Canadian HR Reporter

December 14, 2015

Canadian HR Reporter is the national journal of human resource management. It features the latest workplace news, HR best practices, employment law commentary and tools and tips for employers to get the most out of their workforce.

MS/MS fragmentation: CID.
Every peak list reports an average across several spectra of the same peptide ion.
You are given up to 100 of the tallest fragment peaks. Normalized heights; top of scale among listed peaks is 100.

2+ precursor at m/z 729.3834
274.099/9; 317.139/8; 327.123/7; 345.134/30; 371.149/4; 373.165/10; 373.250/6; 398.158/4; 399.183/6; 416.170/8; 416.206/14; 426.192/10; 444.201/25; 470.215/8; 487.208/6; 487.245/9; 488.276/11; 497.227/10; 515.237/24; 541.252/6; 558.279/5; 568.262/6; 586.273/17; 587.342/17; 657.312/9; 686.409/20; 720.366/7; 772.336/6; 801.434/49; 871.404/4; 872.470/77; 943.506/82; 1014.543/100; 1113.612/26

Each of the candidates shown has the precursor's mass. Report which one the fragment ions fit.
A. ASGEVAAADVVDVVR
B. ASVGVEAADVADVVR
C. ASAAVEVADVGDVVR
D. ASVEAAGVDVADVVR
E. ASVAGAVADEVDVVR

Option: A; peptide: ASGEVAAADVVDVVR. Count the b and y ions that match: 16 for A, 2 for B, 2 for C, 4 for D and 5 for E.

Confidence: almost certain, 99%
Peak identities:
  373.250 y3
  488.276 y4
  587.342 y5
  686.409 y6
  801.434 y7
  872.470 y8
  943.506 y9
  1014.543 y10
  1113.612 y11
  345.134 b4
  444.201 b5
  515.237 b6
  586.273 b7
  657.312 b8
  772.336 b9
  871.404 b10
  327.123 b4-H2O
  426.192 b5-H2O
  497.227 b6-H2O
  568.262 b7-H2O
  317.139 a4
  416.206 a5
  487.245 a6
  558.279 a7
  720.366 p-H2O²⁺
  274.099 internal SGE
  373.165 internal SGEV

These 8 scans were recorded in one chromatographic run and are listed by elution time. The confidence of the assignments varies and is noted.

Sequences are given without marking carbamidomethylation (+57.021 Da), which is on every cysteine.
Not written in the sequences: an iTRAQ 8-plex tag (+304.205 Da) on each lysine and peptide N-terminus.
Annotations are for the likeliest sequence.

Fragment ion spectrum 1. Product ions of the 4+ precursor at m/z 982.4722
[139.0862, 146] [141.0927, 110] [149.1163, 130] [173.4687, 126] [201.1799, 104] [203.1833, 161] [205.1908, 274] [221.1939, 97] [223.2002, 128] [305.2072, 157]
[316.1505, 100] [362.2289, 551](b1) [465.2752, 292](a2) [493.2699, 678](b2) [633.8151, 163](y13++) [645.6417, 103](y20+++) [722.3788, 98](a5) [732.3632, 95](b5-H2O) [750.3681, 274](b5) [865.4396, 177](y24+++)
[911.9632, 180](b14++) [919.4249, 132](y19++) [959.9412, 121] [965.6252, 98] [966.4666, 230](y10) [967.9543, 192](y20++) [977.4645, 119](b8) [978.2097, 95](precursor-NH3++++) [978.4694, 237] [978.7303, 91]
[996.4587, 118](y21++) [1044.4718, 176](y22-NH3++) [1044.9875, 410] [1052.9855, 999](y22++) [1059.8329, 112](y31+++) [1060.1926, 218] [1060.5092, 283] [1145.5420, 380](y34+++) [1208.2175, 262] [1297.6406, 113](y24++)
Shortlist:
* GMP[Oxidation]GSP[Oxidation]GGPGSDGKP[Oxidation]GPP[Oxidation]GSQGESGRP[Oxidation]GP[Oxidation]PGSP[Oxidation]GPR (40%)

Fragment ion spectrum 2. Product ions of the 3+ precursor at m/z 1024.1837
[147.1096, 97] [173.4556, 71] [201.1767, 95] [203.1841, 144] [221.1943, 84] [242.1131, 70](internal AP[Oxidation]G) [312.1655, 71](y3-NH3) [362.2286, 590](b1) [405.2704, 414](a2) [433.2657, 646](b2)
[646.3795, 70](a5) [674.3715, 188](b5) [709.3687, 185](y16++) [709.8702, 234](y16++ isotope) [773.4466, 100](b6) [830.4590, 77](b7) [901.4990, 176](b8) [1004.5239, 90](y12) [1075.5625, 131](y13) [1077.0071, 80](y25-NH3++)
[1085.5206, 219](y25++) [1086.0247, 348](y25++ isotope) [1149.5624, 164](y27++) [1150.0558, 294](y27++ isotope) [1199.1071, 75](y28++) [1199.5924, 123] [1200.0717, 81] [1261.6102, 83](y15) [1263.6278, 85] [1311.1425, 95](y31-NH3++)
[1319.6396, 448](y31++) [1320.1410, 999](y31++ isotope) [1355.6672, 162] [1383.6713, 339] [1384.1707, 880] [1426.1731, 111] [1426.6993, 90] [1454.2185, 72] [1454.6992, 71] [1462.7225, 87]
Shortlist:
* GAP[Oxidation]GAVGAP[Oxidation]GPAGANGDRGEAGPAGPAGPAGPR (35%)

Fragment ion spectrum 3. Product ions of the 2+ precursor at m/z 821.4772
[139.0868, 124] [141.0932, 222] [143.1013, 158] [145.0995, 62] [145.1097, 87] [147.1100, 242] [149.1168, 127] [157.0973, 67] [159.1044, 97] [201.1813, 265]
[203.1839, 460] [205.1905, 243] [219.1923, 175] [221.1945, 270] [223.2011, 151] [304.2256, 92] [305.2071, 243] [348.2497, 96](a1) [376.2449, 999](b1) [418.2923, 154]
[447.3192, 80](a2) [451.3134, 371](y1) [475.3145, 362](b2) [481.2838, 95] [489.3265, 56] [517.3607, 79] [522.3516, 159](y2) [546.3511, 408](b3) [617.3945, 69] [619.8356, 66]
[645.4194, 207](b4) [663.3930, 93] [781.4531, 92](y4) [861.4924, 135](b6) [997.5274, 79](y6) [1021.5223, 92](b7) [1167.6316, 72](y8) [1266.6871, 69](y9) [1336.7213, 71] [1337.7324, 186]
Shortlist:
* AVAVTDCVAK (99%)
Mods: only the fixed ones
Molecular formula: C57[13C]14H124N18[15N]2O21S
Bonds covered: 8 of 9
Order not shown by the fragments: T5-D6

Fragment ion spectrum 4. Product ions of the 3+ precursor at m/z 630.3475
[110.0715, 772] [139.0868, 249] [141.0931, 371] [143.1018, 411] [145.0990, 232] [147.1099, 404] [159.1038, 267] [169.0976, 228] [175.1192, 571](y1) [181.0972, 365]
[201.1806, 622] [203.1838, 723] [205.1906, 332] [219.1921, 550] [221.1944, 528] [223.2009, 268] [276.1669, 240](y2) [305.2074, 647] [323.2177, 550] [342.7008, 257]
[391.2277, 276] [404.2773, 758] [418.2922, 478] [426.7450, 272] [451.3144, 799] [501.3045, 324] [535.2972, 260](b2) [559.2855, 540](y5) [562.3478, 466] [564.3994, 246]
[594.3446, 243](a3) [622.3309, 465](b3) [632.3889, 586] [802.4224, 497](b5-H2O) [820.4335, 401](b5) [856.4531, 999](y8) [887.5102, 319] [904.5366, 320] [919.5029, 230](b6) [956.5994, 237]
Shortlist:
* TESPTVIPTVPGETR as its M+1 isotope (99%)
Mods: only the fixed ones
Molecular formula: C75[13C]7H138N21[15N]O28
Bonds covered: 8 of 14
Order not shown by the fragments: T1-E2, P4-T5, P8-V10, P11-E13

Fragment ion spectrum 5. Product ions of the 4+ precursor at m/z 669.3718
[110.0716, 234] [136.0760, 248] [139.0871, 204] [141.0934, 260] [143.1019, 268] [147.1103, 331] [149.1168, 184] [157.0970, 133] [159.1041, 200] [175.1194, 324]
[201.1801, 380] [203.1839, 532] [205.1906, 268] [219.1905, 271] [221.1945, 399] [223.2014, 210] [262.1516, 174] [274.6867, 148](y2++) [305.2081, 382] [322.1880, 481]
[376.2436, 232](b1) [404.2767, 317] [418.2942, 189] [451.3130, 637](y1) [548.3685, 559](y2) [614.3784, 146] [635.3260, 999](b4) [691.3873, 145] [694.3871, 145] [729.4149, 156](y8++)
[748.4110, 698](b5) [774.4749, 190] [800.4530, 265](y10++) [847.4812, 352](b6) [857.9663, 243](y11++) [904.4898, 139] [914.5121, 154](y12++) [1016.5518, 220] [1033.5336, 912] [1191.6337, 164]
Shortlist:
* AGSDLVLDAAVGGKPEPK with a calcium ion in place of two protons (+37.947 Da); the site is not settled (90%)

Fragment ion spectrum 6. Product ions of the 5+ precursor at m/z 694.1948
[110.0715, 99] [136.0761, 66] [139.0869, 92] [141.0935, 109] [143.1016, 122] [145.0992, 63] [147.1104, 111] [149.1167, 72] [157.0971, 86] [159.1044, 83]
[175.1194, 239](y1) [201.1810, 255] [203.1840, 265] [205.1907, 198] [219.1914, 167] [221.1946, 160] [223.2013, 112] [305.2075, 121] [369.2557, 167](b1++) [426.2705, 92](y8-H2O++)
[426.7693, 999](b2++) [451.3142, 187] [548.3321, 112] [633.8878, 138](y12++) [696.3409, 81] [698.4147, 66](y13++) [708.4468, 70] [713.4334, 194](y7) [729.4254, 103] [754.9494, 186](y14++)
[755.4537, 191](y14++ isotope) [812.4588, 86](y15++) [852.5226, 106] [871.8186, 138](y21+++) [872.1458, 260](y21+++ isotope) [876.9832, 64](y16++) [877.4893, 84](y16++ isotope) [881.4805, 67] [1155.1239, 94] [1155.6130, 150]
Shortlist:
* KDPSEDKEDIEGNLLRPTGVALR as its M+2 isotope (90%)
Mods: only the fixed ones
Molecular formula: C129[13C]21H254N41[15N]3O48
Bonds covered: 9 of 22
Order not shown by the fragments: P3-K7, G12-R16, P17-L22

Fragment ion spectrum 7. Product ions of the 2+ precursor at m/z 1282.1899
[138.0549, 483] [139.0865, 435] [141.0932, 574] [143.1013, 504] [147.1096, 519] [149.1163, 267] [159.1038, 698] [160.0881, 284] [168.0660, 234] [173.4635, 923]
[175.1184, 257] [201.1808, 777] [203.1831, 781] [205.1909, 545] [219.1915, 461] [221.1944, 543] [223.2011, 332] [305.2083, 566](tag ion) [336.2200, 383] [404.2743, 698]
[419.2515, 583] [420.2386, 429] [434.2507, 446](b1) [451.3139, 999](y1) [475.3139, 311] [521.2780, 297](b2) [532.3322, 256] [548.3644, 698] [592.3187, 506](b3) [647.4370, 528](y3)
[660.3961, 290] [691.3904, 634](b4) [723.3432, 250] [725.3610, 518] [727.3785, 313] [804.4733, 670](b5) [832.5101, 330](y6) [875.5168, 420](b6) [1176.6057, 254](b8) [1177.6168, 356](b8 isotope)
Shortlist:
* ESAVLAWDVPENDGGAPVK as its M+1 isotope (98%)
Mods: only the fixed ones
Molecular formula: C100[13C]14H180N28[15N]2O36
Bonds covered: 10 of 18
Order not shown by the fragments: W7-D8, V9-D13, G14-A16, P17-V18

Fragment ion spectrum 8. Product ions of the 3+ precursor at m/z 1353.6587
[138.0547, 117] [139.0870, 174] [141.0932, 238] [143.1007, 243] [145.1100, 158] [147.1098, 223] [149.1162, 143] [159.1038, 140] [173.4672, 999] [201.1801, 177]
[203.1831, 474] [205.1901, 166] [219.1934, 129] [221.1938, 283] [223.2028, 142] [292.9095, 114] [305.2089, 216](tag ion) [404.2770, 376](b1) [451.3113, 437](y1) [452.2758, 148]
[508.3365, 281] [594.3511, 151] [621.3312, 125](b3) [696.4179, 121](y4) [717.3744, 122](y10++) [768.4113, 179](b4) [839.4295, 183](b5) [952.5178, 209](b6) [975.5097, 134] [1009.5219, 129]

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PM40065782 RO9496 December 14, 2015 Leaders fi nd role more challenging today: Survey Issues include technology, regulatory environment, staffi ng BY SARAH DOBSON A GOOD MAJORITY — 87 per cent — of business leaders today feel their role is more challenging now than it was fi ve years ago, ac- cording to a survey by Robert Half Management Resources of 270 CFOs in Canada. "Facing an ever-evolving corpo- rate landscape, executives have to deal with the pressures of emerg- ing trends that require them to continually reassess everything from technology and staffi ng chal- lenges to regulatory demands and compliance requirements," said David King, Canadian president of Robert Half Management Re- sources in Toronto. e results are not surprising, according to Vince Molinaro, global managing director of stra- tegic solutions at Lee Hecht Har- rison Knightsbridge in Toronto. "We're fi nding leaders at all lev- els really are feeling under greater pressure, greater scrutiny and I think that's a reality of leadership today," he said. "The world of business, our world as a whole, has become more complex and in complexity, there's a pace of change, and you put those two together and things are not as clear-cut as they used to be, so that's one of the challenges." Competition is also that much harder, according to King. "There was probably a time where you could have identi- fi ed, over the course of a decade, 'Take care of me' Majority of workers expect employers to take care of their physical, psychological health: Survey BY LIZ BERNIER THE NUMBERS are in and they paint a clear picture: Four in fi ve Canadian workers expect their employer to help support their physical and psychological health, according to a study by Sun Life Financial. Far from being a "nice to have," health and wellness initiatives are expected of employers — and they can be a competitive diff erentia- tor, said Lori Casselman, assistant vice-president of integrated health solutions at Sun Life Financial in Toronto. ose results, while perhaps not surprising, are certainly striking, said Kevin Dougherty, president of Sun Life. "Eighty-four per cent of Ca- nadians say that employers are responsible for supporting their employees' physical health and that 86 per cent feel the same way when asked about psychological health," he said. Generation Y or millennials in particular feel employers have a key role to play in supporting their health and wellness, found the study of 2,404 Canadians between the ages of 18 and 80. " e one age group that really stood out for us was gen Y — they really feel that there's a signifi cant role for the employer in support- ing their health," he said. at fi nding is particularly sig- nifi cant for employers that will face a workforce increasingly made up of millennial workers, said Casselman — and the qual- ity of health and wellness support will certainly impact recruitment and retention. In fact, nearly two in fi ve mil- lennials (38 per cent) feel em- ployers are responsible for sup- porting their physical health, while 37 per cent feel employers are responsible for supporting their psychological health. is was the highest proportion of any age group, said Casselman. And more than one-third of Ca- nadians, or 35 per cent, said their physical or mental health had neg- atively impacted their productiv- ity at work in the last six months, found the study. Gen Y respondents were most likely to report that experience: 47 per cent said their health had negatively impacted their work productivity in the last six months, compared with 30 per cent of late boomers and 26 per cent of early boomers. " ere's also a huge connec- tion between employee engage- ment and wellness programs in the workplace. We're seeing em- ployers across the country em- bracing wellness because of the connection to employee engage- ment," said Dougherty. Employer responsibilities Wellness is recognized more and more as a diff erentiator for employers. It's not just some- thing nice to off er, it's a benefi t INSIDE EMPLOYERS > pg. 8 COMPETITIVE > pg. 2 EMPLOYER'S > pg. 6 Dealing with the aftermath Incidents like Paris attack can unsettle employees far and wide BY LIZ BERNIER TERROR attacks, tragedies and natural disasters can take a signifi - cant toll on the workplace — even if they occur thousands of kilome- tres away. e November attacks in Paris that killed 130 people and injured hundreds more have caused a great deal of distress, both for employees in France and around the world, said Bill Wilkerson, co-founder and CEO of Mental Health International in Toronto. And it's important that employers be aware of the potential mental health impacts on the workforce. "We are clearly entering into a drawn-out period where terror- ism in the form of public attacks and public threats is on all of our doorsteps — emotionally, if not in a practical, physical sense. e presence of the 24-hour news cy- cle is placing it there," he said. " ese are events which destroy individual lives and take normal places and turn them into a de- struction site in the blink of an eye. And that invariably intrudes on a person's own sense of safety and French police officers stand guard in Paris days after a series of deadly attacks in the French capital. Employees can be distracted — and distressed — by such events. REUTERS/Eric Gaillard WINTER BLUES Seasonal affective disorder can cast a pall on employees Too quali ed A growing number of grads are too good for their jobs page 3 Pocket dial Lies get Alberta employee in hot water page 5 Charlie Sheen Accommodating HIV, despite the stigma page 7 page 13 The CANADIAN OUTPLACEMENT COMPANY Since 1981